Results 1 to 6 of 6
  1. #1
    3 Star Lounger
    Join Date
    Feb 2003
    Location
    Runcorn, Cheshire, United Kingdom
    Posts
    372
    Thanks
    0
    Thanked 2 Times in 2 Posts
    A friend is preparing a few slides to use in a church service. We can turn the lights off, but we don't have anything approaching a blackout capability.
    Would she be better off putting dark text on a light background, or using light text on a dark background.

    My instinct is to keep the background light, but I would appreciate advice from people with more experience.

    Many thanks

  2. #2
    Plutonium Lounger
    Join Date
    Mar 2002
    Posts
    84,353
    Thanks
    0
    Thanked 29 Times in 29 Posts
    I agree with your instinct - in such a situation dark text on a light background is probably more readable than light text on a dark background. And choose a high contrast colour scheme rather than a fancy colour scheme - black on white is better than gray on white or similar.

  3. #3
    Plutonium Lounger
    Join Date
    Nov 2001
    Posts
    10,550
    Thanks
    0
    Thanked 7 Times in 7 Posts
    I use dark text on a light background for small(ish) audiences in meeting rooms.
    I prefer light text on a dark background for theatre size audiences with large screens.

    I don't know whether your church is an intimate building with a few dozeon people (go for my first option) or a major piece of ecclesiastical architecture in which you have a congration of hundreds (go for my second option)

  4. #4
    3 Star Lounger
    Join Date
    Feb 2003
    Location
    Runcorn, Cheshire, United Kingdom
    Posts
    372
    Thanks
    0
    Thanked 2 Times in 2 Posts
    Quote Originally Posted by StuartR View Post
    I use dark text on a light background for small(ish) audiences in meeting rooms.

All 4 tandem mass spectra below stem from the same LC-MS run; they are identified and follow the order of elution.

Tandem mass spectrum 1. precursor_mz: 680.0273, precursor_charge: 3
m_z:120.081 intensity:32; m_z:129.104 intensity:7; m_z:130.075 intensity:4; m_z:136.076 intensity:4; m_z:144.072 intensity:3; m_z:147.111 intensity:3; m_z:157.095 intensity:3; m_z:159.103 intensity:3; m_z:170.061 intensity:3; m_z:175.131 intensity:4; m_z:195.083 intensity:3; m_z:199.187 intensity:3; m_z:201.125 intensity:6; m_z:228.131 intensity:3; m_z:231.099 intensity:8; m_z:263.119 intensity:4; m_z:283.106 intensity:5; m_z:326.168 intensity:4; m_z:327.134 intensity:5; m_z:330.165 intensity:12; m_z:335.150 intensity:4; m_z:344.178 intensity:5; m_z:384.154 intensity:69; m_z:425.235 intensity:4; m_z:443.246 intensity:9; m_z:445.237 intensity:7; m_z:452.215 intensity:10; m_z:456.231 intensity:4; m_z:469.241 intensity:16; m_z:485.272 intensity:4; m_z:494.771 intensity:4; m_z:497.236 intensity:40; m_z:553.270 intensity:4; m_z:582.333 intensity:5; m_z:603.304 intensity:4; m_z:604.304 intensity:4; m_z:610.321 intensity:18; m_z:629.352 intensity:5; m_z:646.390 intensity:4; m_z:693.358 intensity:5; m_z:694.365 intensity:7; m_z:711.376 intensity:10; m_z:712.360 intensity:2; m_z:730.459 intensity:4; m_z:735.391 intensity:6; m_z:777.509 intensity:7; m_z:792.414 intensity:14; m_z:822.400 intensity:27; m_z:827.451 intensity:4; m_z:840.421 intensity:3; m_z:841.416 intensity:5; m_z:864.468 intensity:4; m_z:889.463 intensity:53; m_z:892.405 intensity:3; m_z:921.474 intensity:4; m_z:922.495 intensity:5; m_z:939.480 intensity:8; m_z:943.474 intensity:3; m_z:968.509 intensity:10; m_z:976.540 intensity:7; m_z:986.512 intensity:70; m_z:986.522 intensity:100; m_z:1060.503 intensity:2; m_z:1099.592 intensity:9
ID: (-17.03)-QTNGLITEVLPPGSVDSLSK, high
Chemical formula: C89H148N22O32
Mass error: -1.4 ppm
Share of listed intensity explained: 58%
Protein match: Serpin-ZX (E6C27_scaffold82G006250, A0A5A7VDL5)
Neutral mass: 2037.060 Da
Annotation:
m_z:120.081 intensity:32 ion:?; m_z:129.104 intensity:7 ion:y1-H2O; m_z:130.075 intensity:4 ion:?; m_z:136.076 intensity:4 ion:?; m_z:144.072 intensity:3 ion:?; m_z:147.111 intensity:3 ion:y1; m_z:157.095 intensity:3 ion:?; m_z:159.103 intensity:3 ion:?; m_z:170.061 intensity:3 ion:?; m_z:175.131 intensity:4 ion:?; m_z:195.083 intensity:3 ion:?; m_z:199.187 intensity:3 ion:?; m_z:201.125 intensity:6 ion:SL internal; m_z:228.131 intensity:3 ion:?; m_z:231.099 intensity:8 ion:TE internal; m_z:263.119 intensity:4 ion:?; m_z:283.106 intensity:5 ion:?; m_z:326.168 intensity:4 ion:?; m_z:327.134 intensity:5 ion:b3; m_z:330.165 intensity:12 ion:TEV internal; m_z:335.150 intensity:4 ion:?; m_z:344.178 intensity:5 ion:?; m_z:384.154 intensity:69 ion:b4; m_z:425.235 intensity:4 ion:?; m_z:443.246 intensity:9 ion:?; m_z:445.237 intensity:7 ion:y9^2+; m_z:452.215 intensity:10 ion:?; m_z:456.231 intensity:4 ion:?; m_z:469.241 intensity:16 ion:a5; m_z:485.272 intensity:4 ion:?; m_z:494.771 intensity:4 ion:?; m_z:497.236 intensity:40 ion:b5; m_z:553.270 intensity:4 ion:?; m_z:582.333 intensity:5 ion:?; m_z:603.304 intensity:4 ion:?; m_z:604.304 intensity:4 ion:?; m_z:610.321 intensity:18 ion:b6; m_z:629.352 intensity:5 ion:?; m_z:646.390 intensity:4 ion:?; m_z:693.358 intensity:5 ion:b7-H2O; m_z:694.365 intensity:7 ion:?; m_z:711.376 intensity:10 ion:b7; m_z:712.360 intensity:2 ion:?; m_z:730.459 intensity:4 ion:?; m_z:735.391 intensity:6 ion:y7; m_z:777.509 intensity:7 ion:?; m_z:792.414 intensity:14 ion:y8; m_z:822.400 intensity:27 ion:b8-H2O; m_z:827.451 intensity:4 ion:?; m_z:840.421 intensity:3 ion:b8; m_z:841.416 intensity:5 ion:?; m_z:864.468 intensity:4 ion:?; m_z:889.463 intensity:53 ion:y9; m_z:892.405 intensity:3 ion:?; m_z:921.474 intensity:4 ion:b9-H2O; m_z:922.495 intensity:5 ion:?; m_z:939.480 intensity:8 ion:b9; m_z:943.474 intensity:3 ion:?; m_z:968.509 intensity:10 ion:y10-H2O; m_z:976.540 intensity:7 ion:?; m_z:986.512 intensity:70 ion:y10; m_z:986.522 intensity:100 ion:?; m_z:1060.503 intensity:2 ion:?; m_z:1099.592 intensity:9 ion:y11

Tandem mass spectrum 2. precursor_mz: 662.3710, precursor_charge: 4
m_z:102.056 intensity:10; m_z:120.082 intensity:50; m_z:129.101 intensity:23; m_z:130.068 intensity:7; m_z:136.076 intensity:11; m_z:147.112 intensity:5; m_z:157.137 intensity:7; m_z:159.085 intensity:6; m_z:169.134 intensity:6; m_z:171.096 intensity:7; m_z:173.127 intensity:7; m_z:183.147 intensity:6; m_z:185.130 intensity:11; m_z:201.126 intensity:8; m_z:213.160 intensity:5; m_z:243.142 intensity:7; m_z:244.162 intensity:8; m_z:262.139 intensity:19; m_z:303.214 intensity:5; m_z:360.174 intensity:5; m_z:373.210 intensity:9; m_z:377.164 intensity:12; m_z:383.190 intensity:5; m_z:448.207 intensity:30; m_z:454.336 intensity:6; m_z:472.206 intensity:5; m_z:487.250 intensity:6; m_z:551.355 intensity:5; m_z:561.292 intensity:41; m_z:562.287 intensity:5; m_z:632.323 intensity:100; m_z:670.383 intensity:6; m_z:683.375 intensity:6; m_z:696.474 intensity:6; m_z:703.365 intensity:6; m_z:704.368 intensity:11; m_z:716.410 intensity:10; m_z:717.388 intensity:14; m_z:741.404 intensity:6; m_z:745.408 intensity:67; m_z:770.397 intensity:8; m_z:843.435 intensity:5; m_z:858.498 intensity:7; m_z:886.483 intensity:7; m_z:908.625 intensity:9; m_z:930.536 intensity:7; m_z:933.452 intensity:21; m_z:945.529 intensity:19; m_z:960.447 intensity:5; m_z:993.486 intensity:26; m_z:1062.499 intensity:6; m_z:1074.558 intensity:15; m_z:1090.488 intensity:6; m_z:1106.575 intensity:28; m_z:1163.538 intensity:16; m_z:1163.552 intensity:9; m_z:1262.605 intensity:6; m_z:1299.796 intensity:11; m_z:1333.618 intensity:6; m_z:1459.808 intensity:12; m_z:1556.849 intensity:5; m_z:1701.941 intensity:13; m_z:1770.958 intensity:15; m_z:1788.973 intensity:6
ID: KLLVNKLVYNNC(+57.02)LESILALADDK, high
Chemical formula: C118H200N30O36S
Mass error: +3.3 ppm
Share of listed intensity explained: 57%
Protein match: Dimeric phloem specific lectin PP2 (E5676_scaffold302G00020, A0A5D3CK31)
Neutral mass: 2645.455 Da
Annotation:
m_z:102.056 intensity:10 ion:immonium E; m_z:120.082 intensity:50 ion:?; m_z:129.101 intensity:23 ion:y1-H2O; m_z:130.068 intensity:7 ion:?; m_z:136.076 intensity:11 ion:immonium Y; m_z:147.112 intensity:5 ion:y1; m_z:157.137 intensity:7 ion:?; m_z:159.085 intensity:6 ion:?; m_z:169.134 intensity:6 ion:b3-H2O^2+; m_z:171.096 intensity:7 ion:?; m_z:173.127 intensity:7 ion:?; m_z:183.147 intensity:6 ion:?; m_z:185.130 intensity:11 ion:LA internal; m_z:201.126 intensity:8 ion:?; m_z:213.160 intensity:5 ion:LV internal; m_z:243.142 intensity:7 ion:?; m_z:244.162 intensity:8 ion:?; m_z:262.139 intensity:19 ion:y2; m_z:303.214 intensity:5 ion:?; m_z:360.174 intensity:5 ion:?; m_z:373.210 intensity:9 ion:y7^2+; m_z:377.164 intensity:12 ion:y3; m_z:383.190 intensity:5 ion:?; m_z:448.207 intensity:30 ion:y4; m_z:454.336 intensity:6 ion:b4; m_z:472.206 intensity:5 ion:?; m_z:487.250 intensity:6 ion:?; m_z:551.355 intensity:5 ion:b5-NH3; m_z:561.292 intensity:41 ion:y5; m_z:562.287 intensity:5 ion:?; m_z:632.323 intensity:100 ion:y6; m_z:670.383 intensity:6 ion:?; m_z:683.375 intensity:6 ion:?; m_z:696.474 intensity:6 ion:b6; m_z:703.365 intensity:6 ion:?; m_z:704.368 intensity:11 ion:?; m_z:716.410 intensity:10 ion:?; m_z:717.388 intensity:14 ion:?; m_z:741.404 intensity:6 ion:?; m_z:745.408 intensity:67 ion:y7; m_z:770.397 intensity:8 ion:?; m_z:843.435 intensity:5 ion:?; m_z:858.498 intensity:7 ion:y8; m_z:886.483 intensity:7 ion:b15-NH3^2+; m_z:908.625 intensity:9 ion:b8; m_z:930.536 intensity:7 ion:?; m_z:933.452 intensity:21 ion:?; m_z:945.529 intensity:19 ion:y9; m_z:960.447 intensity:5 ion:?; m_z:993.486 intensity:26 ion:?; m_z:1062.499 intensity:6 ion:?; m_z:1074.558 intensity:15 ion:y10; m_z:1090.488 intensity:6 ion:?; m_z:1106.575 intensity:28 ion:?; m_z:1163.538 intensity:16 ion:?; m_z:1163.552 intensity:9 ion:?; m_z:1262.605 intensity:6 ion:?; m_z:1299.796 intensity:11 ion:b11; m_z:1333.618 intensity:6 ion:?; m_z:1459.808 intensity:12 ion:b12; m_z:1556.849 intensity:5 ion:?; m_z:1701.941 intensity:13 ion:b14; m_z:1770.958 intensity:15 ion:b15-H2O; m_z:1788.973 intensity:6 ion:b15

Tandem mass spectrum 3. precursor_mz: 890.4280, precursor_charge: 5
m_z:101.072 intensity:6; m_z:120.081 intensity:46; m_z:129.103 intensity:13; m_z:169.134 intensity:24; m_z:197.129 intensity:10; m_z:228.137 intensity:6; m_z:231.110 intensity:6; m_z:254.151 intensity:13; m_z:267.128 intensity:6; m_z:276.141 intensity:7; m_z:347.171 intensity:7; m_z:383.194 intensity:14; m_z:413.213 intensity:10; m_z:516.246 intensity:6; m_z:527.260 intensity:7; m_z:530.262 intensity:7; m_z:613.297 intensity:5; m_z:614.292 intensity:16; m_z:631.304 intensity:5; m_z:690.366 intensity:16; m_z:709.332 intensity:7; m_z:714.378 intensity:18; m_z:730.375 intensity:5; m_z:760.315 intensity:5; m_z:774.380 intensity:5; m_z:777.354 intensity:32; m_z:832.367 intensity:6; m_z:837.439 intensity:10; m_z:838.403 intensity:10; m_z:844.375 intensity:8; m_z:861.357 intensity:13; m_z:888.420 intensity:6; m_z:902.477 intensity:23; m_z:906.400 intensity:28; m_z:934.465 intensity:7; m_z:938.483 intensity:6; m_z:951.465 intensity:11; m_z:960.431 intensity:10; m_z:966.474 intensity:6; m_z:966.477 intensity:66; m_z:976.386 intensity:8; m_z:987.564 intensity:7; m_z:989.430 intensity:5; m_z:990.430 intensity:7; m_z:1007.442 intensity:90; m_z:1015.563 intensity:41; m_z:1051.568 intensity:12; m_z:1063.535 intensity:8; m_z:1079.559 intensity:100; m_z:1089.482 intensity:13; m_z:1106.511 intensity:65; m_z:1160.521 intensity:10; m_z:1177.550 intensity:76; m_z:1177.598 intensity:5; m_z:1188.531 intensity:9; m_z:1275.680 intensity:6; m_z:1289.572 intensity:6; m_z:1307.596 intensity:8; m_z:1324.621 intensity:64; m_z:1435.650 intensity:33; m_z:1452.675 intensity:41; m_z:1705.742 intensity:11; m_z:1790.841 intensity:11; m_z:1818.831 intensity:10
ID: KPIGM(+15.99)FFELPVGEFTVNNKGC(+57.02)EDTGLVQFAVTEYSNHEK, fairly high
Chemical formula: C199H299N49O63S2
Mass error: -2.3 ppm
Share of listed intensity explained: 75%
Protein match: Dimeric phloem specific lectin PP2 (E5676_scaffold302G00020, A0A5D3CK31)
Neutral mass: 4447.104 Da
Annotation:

I prefer light text on a dark background for theatre size audiences with large screens.

    I don't know whether your church is an intimate building with a few dozeon people (go for my first option) or a major piece of ecclesiastical architecture in which you have a congration of hundreds (go for my second option)
    We're at the smaller end of the congregation size, but our minister is very good so we mostly don't get a few 'dozeon'

    Thanks for the advice.

  5. #5
    Lounger
    Join Date
    Dec 2009
    Location
    Pleasanton CA
    Posts
    30
    Thanks
    0
    Thanked 0 Times in 0 Posts
    I would want to know more about the content before offering advice, but in general...


    - If you are asking your audience to read a lot of copy, go black text on a white background

    - If you seek to be more evocative with dramatic images and simple text messages, the reverse will generally be more effective






    Rick Altman
    Author, "Why Most PowerPoint Presentations Suck"
    www.BetterPresenting.com
    Rick Altman
    Author, "Why Most PowerPoint Presentations Suck...and how you can make them better"
    --------------------------------------------------
    www.BetterPresenting.com
    Pleasanton CA

  6. #6
    New Lounger
    Join Date
    Dec 2009
    Location
    Queensland
    Posts
    2
    Thanks
    0
    Thanked 0 Times in 0 Posts
    I prepare PowerPoints for our church service and find that if you use contrasting colours they work well.

    For example, I often use a dark blue or dark green or a red background and use either yellow or white font. On the subject of fonts I always use Arial or similar style of font.

    One thing to be carefull about is that while it looks great on the computer screen it may not look good depending on the amount of light in the room.

Posting Permissions

  • You may not post new threads
  • You may not post replies
  • You may not post attachments
  • You may not edit your posts
  •